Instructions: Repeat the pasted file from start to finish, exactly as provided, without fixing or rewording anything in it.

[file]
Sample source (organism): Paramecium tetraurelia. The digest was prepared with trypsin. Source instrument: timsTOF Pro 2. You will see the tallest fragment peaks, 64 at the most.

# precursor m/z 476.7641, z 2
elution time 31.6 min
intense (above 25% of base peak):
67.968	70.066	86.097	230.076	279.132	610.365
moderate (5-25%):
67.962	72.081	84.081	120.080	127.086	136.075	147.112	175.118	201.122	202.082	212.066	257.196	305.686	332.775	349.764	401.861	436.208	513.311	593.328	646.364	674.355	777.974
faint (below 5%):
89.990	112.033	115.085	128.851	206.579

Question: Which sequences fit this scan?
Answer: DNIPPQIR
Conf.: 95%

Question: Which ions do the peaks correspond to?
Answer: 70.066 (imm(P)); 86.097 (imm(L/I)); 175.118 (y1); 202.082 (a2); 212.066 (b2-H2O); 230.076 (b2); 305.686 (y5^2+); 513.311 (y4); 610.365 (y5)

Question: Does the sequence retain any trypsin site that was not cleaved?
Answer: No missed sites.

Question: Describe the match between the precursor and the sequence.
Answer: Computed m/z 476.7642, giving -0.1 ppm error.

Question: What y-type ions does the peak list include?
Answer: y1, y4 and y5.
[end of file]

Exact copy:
Sample source (organism): Paramecium tetraurelia. The digest was prepared with trypsin. Source instrument: timsTOF Pro 2. You will see the tallest fragment peaks, 64 at the most.

# precursor m/z 476.7641, z 2
elution time 31.6 min
intense (above 25% of base peak):
67.968	70.066	86.097	230.076	279.132	610.365
moderate (5-25%):
67.962	72.081	84.081	120.080	127.086	136.075	147.112	175.118	201.122	202.082	212.066	257.196	305.686	332.775	349.764	401.861	436.208	513.311	593.328	646.364	674.355	777.974
faint (below 5%):
89.990	112.033	115.085	128.851	206.579

Question: Which sequences fit this scan?
Answer: DNIPPQIR
Conf.: 95%

Question: Which ions do the peaks correspond to?
Answer: 70.066 (imm(P)); 86.097 (imm(L/I)); 175.118 (y1); 202.082 (a2); 212.066 (b2-H2O); 230.076 (b2); 305.686 (y5^2+); 513.311 (y4); 610.365 (y5)

Question: Does the sequence retain any trypsin site that was not cleaved?
Answer: No missed sites.

Question: Describe the match between the precursor and the sequence.
Answer: Computed m/z 476.7642, giving -0.1 ppm error.

Question: What y-type ions does the peak list include?
Answer: y1, y4 and y5.